dxa is still under construction but made quicker progress with decoding the ROM. It didn’t complete the job though as it relies on you to identify areas that are not code to progress a bit further each time.
My dxa command is below with references to a file of data blocks to ignore and a file of labels to substitute for some of the key addresses used (both files are a work in progress).
dxa -N -a enabled -g 8000 -d strict -B SEDFS.data-blocks -l SEDFS.labels -E SEDFS.hex > SEDFS.asm
This 6502 disassembly is a topic I’d like to return to one day. My limited progress only uncovered some of the Electron ROM Filing System (RFS) showing how any ROM should identify itself and responded to common Electron ROM commands. I’d like to progress further to better understand how SEDFS commands control this interface card to transfer data between disk and Electron.
I didn’t find much about this interface card online, which prompted me to publish my schematic and PCB layout.
A 1985 Cumana advert offered this Electron disk interface for £115.95. Yet the same advert also listed their BBC disk interface (which didn’t include an RTC or metal case) for £79.95.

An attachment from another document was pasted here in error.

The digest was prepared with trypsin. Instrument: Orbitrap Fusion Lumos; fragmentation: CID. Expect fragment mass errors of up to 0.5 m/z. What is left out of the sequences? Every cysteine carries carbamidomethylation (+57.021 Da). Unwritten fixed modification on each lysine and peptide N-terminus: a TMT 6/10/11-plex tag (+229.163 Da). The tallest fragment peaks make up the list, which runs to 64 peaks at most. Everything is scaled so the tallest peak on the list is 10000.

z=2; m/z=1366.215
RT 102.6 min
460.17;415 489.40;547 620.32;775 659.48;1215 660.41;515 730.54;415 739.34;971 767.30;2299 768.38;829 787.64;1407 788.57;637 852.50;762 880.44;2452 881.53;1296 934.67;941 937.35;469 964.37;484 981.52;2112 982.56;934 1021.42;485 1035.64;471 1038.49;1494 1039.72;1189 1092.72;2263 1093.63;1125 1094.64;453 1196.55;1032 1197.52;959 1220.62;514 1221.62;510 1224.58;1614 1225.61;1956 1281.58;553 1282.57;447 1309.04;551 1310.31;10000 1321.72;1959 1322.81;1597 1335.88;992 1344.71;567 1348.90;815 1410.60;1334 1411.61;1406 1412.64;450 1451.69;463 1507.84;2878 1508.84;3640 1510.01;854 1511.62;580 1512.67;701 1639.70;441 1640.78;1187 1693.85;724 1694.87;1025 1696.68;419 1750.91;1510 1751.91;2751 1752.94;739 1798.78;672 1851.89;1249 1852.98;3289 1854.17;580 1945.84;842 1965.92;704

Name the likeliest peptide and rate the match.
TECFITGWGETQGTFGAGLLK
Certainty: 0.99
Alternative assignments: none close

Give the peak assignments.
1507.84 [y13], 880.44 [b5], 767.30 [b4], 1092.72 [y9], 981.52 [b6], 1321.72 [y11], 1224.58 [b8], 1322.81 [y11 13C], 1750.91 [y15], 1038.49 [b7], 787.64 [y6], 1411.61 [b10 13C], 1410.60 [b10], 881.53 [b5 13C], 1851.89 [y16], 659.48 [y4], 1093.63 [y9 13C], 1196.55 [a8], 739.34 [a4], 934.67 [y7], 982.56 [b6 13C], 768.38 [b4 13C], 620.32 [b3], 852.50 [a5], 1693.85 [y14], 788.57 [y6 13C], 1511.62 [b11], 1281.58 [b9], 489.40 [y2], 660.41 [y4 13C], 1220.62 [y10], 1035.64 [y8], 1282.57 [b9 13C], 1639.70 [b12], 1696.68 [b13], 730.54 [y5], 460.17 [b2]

Interestingly it’s delivered in re-usable packaging. Why? So you could send it back for battery replacements! When the battery gets low a “WARNING! – Battery Broken” message is displayed. So I’ll have to see how it behaves without any battery.
You could also send it back to have additional ROMs fitted but I couldn’t find a price for these services.
The interface is compatible with 5.25″ and 3.5″ floppy disk drives, single and double density disks (actually not quite double but 1.8 times the storage), 40/80 track and single/double-sided drives. It can address two drives provided they’re sharing the same ribbon cable (see FDD-Select0 and FDD-Select1 on the schematic).
The following sites were useful sources of Electron hardware manuals
Both sides of the interface card are etched with “ACACIA COMPUTERS 1984 ALW EDa1 iss D” and a serial number is lightly scratched by hand on the surface “85052473” (did they really do that on every card by hand?). IC date codes range from mid-1984 to the 8th week of 1985 and that serial number suggests manufacture in May 1985?
Sadly the original Cumana Ltd, Acacia Computers Ltd and Slogger Ltd have all since ceased trading.
Despite a recent impulse purchase of an Acorn Electron I still can’t use this interface card. The card is designed to plug into an Electron expansion unit such as the Acorn Plus-1 or an alternative such as the Rombox Plus from Slogger. I shall keep an eye out for an affordable one or look into the possibility of making my own connection solution to the Electron in the meantime.
My schematic, replica PCB design, bill of materials and the SEDFS ROM can all be found on my GitHub Silicon Heaven repository: https://github.com/agben/Silicon-Heaven
Categorised as: Silicon Heaven
Comments are disabled on this post